In the second half of this article, I’m providing you with a definition of each of the Seven Dynamics. And, I’m giving you some starting questions from the business assessment to help you define which part of your business needs most attention in developing your own system strategy.

Leadership is the vision, action, and spirit you bring to the business. Leadership shapes and directs everything else, gives it purpose, and moves it steadily towards your vision.

Do you have a clear picture of where you would like your company to be in five years? Do you track whether or not you are on target to achieve your vision?

The Brand discipline allows you to understand your markets and your customers so deeply that you know how their minds work and how they make purchase decisions. This understanding informs your marketing, sales and delivery systems.

What is the one thing you want every single customer to say about your company?

The Finance discipline is about controlling the movement of money through your business and creating your company’s financial value.

Do you have key financial indicators that you regularly review to understand the health of your company and progress towards your goals?

The Management discipline is the way you manage the people and other resources within your business in order to get results through others and through work as a team.

Do you have a written organizational chart where accountabilities are clearly defined and where you have delegated each part of the business to a manager?

The Delivery dynamic includes producing and providing your products and services, as well as customer support services.

What part of your customer experience makes you most proud? What are your most common compliments and complaints?

The Sales dynamic includes selling your products or enrolling your customers in your services. It’s converting prospects into customers.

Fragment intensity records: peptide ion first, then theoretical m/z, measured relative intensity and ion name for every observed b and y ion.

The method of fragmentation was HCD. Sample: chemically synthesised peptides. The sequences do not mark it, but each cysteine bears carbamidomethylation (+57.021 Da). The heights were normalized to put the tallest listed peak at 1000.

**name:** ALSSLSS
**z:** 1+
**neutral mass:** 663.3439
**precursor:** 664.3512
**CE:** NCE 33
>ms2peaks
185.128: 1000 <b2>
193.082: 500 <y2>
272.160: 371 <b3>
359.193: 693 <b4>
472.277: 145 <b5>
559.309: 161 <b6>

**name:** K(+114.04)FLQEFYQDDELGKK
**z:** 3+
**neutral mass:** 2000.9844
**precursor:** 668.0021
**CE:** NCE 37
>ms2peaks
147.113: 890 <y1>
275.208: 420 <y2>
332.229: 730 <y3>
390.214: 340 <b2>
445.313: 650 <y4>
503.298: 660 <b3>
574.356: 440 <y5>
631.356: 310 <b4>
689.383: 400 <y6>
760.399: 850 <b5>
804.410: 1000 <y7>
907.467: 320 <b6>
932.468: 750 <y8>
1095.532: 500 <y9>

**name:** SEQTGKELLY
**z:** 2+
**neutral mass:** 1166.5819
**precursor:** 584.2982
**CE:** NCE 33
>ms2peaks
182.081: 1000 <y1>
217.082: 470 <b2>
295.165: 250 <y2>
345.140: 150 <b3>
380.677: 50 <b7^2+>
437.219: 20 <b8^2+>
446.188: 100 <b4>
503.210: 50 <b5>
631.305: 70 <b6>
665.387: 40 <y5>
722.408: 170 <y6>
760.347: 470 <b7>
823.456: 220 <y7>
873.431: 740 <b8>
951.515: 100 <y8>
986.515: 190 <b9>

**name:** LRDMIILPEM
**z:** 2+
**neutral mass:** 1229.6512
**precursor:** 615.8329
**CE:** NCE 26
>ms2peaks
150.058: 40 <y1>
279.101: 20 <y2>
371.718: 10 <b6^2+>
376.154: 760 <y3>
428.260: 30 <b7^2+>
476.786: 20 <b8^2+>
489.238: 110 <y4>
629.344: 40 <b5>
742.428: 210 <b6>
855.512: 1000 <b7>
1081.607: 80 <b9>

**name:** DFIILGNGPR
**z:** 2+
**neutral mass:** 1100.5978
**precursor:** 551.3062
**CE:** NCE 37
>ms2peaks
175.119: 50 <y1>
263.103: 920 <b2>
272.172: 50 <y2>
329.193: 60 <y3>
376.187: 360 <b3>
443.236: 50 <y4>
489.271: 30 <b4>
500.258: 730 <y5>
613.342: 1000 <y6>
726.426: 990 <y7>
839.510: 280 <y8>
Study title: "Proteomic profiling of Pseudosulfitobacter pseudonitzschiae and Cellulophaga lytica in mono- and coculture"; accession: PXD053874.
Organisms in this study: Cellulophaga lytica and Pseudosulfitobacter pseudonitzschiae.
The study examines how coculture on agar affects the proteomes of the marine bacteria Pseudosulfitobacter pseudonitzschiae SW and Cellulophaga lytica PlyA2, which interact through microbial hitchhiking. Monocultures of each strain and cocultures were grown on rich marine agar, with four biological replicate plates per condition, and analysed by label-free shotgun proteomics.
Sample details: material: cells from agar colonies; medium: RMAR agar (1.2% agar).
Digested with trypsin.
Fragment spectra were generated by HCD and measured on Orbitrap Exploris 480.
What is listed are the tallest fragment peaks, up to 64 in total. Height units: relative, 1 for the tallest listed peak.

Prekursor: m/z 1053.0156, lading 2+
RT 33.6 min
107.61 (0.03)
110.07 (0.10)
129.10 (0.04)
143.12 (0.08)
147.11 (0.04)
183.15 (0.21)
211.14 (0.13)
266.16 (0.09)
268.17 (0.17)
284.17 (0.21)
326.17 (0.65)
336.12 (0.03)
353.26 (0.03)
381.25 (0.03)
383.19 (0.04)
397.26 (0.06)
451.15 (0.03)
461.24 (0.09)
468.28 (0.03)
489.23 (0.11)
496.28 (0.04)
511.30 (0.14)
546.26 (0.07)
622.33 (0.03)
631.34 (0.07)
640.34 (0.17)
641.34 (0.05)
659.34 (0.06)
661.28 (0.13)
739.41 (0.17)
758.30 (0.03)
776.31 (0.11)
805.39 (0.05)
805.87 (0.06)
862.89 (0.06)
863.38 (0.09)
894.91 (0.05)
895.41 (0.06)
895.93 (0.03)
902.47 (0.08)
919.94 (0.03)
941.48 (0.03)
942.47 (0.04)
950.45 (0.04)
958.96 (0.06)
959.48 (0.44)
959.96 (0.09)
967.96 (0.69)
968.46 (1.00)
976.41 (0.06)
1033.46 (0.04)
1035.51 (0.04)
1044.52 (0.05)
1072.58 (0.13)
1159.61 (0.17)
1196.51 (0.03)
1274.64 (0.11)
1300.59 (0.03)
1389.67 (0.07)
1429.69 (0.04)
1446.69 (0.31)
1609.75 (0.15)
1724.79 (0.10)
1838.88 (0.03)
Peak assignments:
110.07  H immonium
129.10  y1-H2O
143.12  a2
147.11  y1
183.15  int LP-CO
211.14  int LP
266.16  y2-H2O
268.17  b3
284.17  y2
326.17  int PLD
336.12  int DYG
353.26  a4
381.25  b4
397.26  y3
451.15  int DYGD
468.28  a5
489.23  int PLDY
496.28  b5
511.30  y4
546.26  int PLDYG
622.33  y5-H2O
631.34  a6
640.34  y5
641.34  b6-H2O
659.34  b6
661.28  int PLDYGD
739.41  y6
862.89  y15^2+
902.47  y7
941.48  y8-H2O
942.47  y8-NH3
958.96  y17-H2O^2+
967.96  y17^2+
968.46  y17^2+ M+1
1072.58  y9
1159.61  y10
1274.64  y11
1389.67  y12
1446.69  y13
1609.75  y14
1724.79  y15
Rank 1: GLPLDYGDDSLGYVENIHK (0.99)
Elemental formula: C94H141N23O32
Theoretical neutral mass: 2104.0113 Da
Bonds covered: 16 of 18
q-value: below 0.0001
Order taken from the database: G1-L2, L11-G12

Do you have an effective sales process that consistently produces the desired results?

The Marketing dynamic includes creating awareness in your target markets and attracting customers to your business or your products. A person interested in your business is a lead, a prospective customer.

How do you attract and track leads in your business? Do you know the cost of acquisition for each new customer?

Let’s use another example of building a systems strategy, but this time from the perspective of ‘New Co’.

Imagine the presenting symptom is a lack of leads. Your assumption is that unconvincing copy, without a clear call-to-action, isn’t sufficiently engaging. This is a Marketing system. But at the same time, you notice how a lack of clear messaging is also reflected in your Sales process and conversion rate. It also appears in Delivery because your customer-services team are inconsistent in how they explain your product. This shows up in complaints, returns, refunds and further missed sales opportunities. But it starts with the lack of a clear Brand story, and that might be because Leadership hasn’t clearly defined the company vision.

We’ve covered a lot of ground today, exploring the need to build foundational systems that stop the wheels falling off your business while slowly creating time to work on systems that will move you from ‘Old Co’ to ‘New Co’. If you’ve stuck with me through this series, you’ll know that I am not presenting you with any magic bullets to solve your system frustrations. To repeat the point I made in Part 2: sustainable growth is only possible when the focus has been on control, not growth for growth’s sake.

I don’t believe it’s practical or sensible to attempt short-cuts on this journey but I do believe you can model success.

In the final article in this series, I’ll be providing you with a systems blueprint for building a successful business.

If you want to talk to a coach in the meantime, just let us know.

Topics: Strategic Planning, Leadership, Systemization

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Nick Lawler

Written by Nick Lawler

Nick is an EMyth Coach and the Coach Network Global Ambassador. He was the Chef/Proprietor of a hotel, restaurant and events business in the UK for twelve years before becoming an EMyth Coach. His articles focus on making the transition from technician to business owner.